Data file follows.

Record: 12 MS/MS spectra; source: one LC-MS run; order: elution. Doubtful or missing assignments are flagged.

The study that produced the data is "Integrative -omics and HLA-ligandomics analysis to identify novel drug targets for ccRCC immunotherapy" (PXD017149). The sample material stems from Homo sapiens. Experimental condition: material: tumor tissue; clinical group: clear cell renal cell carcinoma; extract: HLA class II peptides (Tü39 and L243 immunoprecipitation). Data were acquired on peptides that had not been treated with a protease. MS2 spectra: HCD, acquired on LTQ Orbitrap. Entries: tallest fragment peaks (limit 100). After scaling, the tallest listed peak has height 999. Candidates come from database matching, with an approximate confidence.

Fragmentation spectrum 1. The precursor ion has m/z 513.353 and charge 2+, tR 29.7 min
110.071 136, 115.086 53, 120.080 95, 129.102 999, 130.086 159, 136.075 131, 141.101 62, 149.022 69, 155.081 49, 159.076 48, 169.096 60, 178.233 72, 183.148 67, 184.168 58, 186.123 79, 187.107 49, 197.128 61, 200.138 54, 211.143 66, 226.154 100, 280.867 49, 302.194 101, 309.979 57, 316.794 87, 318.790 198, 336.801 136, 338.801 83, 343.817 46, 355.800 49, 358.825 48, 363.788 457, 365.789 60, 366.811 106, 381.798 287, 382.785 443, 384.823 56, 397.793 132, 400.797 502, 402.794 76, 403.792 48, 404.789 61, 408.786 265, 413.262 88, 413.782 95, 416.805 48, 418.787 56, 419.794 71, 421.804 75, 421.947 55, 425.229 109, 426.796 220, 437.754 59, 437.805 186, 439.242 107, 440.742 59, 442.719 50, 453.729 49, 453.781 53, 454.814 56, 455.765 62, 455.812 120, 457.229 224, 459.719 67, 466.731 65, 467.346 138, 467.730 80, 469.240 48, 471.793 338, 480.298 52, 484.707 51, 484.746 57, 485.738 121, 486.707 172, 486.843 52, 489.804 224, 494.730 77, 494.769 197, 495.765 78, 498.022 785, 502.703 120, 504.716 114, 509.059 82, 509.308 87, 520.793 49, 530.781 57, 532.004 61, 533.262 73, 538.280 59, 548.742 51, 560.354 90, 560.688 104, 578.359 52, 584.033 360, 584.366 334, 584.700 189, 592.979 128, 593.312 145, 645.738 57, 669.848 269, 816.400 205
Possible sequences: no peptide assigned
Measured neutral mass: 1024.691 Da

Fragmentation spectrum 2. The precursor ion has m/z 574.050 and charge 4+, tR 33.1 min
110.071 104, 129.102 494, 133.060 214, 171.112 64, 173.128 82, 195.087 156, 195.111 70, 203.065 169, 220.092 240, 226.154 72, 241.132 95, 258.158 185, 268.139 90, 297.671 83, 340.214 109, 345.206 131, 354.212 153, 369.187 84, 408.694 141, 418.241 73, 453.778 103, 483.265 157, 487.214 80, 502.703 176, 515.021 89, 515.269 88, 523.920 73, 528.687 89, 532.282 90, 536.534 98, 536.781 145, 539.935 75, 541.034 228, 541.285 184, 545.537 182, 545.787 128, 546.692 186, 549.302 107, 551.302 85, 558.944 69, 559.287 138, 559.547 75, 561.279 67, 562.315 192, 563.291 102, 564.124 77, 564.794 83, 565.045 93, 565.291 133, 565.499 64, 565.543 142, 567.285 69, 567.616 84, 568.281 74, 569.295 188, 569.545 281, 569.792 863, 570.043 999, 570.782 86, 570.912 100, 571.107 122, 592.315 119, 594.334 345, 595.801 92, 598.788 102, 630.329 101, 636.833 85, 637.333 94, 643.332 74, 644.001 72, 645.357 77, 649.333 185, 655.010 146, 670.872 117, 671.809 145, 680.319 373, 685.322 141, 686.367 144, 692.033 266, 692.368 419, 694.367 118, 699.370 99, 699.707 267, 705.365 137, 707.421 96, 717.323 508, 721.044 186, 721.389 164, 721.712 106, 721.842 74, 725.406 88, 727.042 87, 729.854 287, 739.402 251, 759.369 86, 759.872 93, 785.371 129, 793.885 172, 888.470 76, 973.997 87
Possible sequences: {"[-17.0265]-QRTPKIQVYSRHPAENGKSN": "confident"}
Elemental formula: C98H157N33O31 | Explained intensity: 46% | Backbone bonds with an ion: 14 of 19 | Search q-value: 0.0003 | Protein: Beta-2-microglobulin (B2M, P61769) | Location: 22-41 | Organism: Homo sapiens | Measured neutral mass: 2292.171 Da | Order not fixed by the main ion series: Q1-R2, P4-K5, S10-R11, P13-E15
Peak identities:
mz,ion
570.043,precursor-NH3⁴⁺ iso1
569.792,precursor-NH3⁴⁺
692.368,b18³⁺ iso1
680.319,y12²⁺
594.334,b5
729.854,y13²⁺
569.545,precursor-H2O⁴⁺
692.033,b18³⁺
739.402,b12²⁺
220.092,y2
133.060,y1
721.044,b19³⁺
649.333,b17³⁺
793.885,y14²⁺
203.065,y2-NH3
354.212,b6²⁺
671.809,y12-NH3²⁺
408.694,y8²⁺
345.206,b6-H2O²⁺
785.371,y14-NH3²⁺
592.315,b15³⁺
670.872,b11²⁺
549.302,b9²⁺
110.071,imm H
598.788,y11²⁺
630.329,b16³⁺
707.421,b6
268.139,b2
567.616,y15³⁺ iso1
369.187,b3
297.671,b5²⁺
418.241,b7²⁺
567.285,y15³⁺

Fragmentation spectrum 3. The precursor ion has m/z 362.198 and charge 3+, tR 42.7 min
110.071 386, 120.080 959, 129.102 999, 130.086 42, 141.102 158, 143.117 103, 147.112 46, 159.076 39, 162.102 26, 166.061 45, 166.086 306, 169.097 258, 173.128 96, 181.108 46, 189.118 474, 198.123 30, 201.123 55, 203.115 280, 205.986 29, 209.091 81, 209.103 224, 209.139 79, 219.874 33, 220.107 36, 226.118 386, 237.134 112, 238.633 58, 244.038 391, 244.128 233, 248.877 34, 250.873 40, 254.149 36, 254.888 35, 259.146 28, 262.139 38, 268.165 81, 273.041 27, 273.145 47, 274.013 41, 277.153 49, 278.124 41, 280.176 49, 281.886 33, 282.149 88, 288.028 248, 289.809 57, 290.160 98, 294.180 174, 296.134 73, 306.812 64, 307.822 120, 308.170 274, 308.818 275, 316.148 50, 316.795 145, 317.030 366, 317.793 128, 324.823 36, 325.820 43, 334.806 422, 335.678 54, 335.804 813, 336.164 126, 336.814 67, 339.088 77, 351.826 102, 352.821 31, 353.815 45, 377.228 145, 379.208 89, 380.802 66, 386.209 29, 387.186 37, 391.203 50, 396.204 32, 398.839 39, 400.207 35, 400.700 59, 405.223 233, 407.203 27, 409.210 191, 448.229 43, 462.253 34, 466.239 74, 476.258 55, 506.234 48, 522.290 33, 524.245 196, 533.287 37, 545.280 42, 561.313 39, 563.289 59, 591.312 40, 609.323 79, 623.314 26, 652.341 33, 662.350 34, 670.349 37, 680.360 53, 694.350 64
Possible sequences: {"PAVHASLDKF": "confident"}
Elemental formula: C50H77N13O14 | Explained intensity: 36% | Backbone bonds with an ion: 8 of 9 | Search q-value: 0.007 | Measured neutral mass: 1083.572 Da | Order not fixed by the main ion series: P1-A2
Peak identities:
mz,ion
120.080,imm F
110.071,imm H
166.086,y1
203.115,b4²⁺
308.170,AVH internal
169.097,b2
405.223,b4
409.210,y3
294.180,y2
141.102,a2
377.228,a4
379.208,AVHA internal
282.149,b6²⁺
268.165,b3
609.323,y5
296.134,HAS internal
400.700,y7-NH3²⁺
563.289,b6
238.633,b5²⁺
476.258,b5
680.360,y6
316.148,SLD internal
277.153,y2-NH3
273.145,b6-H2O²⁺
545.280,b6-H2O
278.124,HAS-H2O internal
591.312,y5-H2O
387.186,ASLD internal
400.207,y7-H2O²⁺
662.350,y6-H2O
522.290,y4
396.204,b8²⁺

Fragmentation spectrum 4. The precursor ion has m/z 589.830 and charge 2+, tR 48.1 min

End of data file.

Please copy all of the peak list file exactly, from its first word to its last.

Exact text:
Record: 12 MS/MS spectra; source: one LC-MS run; order: elution. Doubtful or missing assignments are flagged.

The study that produced the data is "Integrative -omics and HLA-ligandomics analysis to identify novel drug targets for ccRCC immunotherapy" (PXD017149). The sample material stems from Homo sapiens. Experimental condition: material: tumor tissue; clinical group: clear cell renal cell carcinoma; extract: HLA class II peptides (Tü39 and L243 immunoprecipitation). Data were acquired on peptides that had not been treated with a protease. MS2 spectra: HCD, acquired on LTQ Orbitrap. Entries: tallest fragment peaks (limit 100). After scaling, the tallest listed peak has height 999. Candidates come from database matching, with an approximate confidence.

Fragmentation spectrum 1. The precursor ion has m/z 513.353 and charge 2+, tR 29.7 min
110.071 136, 115.086 53, 120.080 95, 129.102 999, 130.086 159, 136.075 131, 141.101 62, 149.022 69, 155.081 49, 159.076 48, 169.096 60, 178.233 72, 183.148 67, 184.168 58, 186.123 79, 187.107 49, 197.128 61, 200.138 54, 211.143 66, 226.154 100, 280.867 49, 302.194 101, 309.979 57, 316.794 87, 318.790 198, 336.801 136, 338.801 83, 343.817 46, 355.800 49, 358.825 48, 363.788 457, 365.789 60, 366.811 106, 381.798 287, 382.785 443, 384.823 56, 397.793 132, 400.797 502, 402.794 76, 403.792 48, 404.789 61, 408.786 265, 413.262 88, 413.782 95, 416.805 48, 418.787 56, 419.794 71, 421.804 75, 421.947 55, 425.229 109, 426.796 220, 437.754 59, 437.805 186, 439.242 107, 440.742 59, 442.719 50, 453.729 49, 453.781 53, 454.814 56, 455.765 62, 455.812 120, 457.229 224, 459.719 67, 466.731 65, 467.346 138, 467.730 80, 469.240 48, 471.793 338, 480.298 52, 484.707 51, 484.746 57, 485.738 121, 486.707 172, 486.843 52, 489.804 224, 494.730 77, 494.769 197, 495.765 78, 498.022 785, 502.703 120, 504.716 114, 509.059 82, 509.308 87, 520.793 49, 530.781 57, 532.004 61, 533.262 73, 538.280 59, 548.742 51, 560.354 90, 560.688 104, 578.359 52, 584.033 360, 584.366 334, 584.700 189, 592.979 128, 593.312 145, 645.738 57, 669.848 269, 816.400 205
Possible sequences: no peptide assigned
Measured neutral mass: 1024.691 Da

Fragmentation spectrum 2. The precursor ion has m/z 574.050 and charge 4+, tR 33.1 min
110.071 104, 129.102 494, 133.060 214, 171.112 64, 173.128 82, 195.087 156, 195.111 70, 203.065 169, 220.092 240, 226.154 72, 241.132 95, 258.158 185, 268.139 90, 297.671 83, 340.214 109, 345.206 131, 354.212 153, 369.187 84, 408.694 141, 418.241 73, 453.778 103, 483.265 157, 487.214 80, 502.703 176, 515.021 89, 515.269 88, 523.920 73, 528.687 89, 532.282 90, 536.534 98, 536.781 145, 539.935 75, 541.034 228, 541.285 184, 545.537 182, 545.787 128, 546.692 186, 549.302 107, 551.302 85, 558.944 69, 559.287 138, 559.547 75, 561.279 67, 562.315 192, 563.291 102, 564.124 77, 564.794 83, 565.045 93, 565.291 133, 565.499 64, 565.543 142, 567.285 69, 567.616 84, 568.281 74, 569.295 188, 569.545 281, 569.792 863, 570.043 999, 570.782 86, 570.912 100, 571.107 122, 592.315 119, 594.334 345, 595.801 92, 598.788 102, 630.329 101, 636.833 85, 637.333 94, 643.332 74, 644.001 72, 645.357 77, 649.333 185, 655.010 146, 670.872 117, 671.809 145, 680.319 373, 685.322 141, 686.367 144, 692.033 266, 692.368 419, 694.367 118, 699.370 99, 699.707 267, 705.365 137, 707.421 96, 717.323 508, 721.044 186, 721.389 164, 721.712 106, 721.842 74, 725.406 88, 727.042 87, 729.854 287, 739.402 251, 759.369 86, 759.872 93, 785.371 129, 793.885 172, 888.470 76, 973.997 87
Possible sequences: {"[-17.0265]-QRTPKIQVYSRHPAENGKSN": "confident"}
Elemental formula: C98H157N33O31 | Explained intensity: 46% | Backbone bonds with an ion: 14 of 19 | Search q-value: 0.0003 | Protein: Beta-2-microglobulin (B2M, P61769) | Location: 22-41 | Organism: Homo sapiens | Measured neutral mass: 2292.171 Da | Order not fixed by the main ion series: Q1-R2, P4-K5, S10-R11, P13-E15
Peak identities:
mz,ion
570.043,precursor-NH3⁴⁺ iso1
569.792,precursor-NH3⁴⁺
692.368,b18³⁺ iso1
680.319,y12²⁺
594.334,b5
729.854,y13²⁺
569.545,precursor-H2O⁴⁺
692.033,b18³⁺
739.402,b12²⁺
220.092,y2
133.060,y1
721.044,b19³⁺
649.333,b17³⁺
793.885,y14²⁺
203.065,y2-NH3
354.212,b6²⁺
671.809,y12-NH3²⁺
408.694,y8²⁺
345.206,b6-H2O²⁺
785.371,y14-NH3²⁺
592.315,b15³⁺
670.872,b11²⁺
549.302,b9²⁺
110.071,imm H
598.788,y11²⁺
630.329,b16³⁺
707.421,b6
268.139,b2
567.616,y15³⁺ iso1
369.187,b3
297.671,b5²⁺
418.241,b7²⁺
567.285,y15³⁺

Fragmentation spectrum 3. The precursor ion has m/z 362.198 and charge 3+, tR 42.7 min
110.071 386, 120.080 959, 129.102 999, 130.086 42, 141.102 158, 143.117 103, 147.112 46, 159.076 39, 162.102 26, 166.061 45, 166.086 306, 169.097 258, 173.128 96, 181.108 46, 189.118 474, 198.123 30, 201.123 55, 203.115 280, 205.986 29, 209.091 81, 209.103 224, 209.139 79, 219.874 33, 220.107 36, 226.118 386, 237.134 112, 238.633 58, 244.038 391, 244.128 233, 248.877 34, 250.873 40, 254.149 36, 254.888 35, 259.146 28, 262.139 38, 268.165 81, 273.041 27, 273.145 47, 274.013 41, 277.153 49, 278.124 41, 280.176 49, 281.886 33, 282.149 88, 288.028 248, 289.809 57, 290.160 98, 294.180 174, 296.134 73, 306.812 64, 307.822 120, 308.170 274, 308.818 275, 316.148 50, 316.795 145, 317.030 366, 317.793 128, 324.823 36, 325.820 43, 334.806 422, 335.678 54, 335.804 813, 336.164 126, 336.814 67, 339.088 77, 351.826 102, 352.821 31, 353.815 45, 377.228 145, 379.208 89, 380.802 66, 386.209 29, 387.186 37, 391.203 50, 396.204 32, 398.839 39, 400.207 35, 400.700 59, 405.223 233, 407.203 27, 409.210 191, 448.229 43, 462.253 34, 466.239 74, 476.258 55, 506.234 48, 522.290 33, 524.245 196, 533.287 37, 545.280 42, 561.313 39, 563.289 59, 591.312 40, 609.323 79, 623.314 26, 652.341 33, 662.350 34, 670.349 37, 680.360 53, 694.350 64
Possible sequences: {"PAVHASLDKF": "confident"}
Elemental formula: C50H77N13O14 | Explained intensity: 36% | Backbone bonds with an ion: 8 of 9 | Search q-value: 0.007 | Measured neutral mass: 1083.572 Da | Order not fixed by the main ion series: P1-A2
Peak identities:
mz,ion
120.080,imm F
110.071,imm H
166.086,y1
203.115,b4²⁺
308.170,AVH internal
169.097,b2
405.223,b4
409.210,y3
294.180,y2
141.102,a2
377.228,a4
379.208,AVHA internal
282.149,b6²⁺
268.165,b3
609.323,y5
296.134,HAS internal
400.700,y7-NH3²⁺
563.289,b6
238.633,b5²⁺
476.258,b5
680.360,y6
316.148,SLD internal
277.153,y2-NH3
273.145,b6-H2O²⁺
545.280,b6-H2O
278.124,HAS-H2O internal
591.312,y5-H2O
387.186,ASLD internal
400.207,y7-H2O²⁺
662.350,y6-H2O
522.290,y4
396.204,b8²⁺

Fragmentation spectrum 4. The precursor ion has m/z 589.830 and charge 2+, tR 48.1 min